The do-it-all virtual vibe of the pandmeic now includes whole acquisitions.
The acquisition of Tampa tech entrepreneur Peter Dobler’s 55-employee IT support business came with an unusual twist that could only be found in the pandemic: Dobler didn’t meet his counterpart, the CEO of the company that bought his business, until after the deal closed. It was an entirely virtual sale — down to a Microsoft Teams video call at closing where each side, with attorneys present, clicked through and approved a bevy of papers through DocuSign.
Dobler flew out to Colorado in late September, a few weeks after Denver-based Spinnaker Support acquired his business, Tampa-based Dobler Consulting. “When we sat around that day, we all talked about how this was the first time we actually met in person,” Dobler tells Coffee Talk.
A successful virtual acquisition is another example of getting business done in ways that would have been unheard of prior to the pandemic. That’s a point Dobler and Spinnaker Support CEO Matt Stava both made in Denver, where the executives went over logistics of the transition with their teams.
Dobler Consulting, with around $5 million in annual revenue, specializes in working with clients on Oracle and Microsoft technologies. A former IT executive with data measurement firm Nielsen in Tampa, Peter Dobler founded the business in 2008. By 2016 it was on the Inc. 5000 list for fast-growing businesses. The company lost a big client in late 2020, Dobler says, and decided to call on some current customers, to see if there was any business it was missing out on. One of those calls was to Spinnaker Support, which at the time was a client. Stava, says Dobler, “essentially took my inquiries and said, ‘how can I acquire you?’”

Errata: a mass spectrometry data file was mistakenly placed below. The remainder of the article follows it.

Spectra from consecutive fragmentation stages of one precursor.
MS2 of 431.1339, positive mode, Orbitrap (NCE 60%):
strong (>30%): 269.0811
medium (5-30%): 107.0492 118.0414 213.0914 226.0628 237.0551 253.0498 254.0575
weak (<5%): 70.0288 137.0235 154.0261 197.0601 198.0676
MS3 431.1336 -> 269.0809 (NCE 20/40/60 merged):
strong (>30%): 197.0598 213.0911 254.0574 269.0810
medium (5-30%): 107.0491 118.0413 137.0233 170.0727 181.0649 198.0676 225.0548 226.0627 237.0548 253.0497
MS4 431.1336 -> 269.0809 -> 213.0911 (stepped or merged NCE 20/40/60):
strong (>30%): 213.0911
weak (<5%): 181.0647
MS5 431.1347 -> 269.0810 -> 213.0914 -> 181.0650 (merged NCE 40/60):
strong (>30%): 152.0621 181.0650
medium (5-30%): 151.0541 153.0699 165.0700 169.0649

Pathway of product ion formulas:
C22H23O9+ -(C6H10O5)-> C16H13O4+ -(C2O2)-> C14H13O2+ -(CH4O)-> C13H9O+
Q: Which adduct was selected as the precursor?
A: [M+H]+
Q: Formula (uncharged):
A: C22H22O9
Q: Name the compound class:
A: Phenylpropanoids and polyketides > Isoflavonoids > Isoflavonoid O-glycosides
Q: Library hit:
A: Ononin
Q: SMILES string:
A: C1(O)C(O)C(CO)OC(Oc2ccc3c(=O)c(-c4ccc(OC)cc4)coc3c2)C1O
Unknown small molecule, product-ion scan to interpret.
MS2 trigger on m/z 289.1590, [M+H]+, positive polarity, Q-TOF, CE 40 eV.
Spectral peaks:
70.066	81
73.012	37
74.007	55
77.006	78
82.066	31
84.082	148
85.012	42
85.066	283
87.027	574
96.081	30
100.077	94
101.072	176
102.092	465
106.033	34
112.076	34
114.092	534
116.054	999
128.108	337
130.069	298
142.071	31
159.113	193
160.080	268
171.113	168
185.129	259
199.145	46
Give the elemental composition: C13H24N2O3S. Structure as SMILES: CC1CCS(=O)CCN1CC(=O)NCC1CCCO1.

That January call led to a four-month courtship, says Dobler, which then led to a letter of intent. “I can’t see a better fit with anyone else out there,” he says. Now vice president of data engineering at Spinnaker Support, Dobler declines to disclose financial terms of the deal.
While the total virtual sale was unusual, Dobler says the process itself was smooth. One of the keys to that, he says, was doing every call, no matter how small, over video — no straight up audio calls. “It was important to see each other,” he says. “It was really important to read body language, see each other, look for nuances.”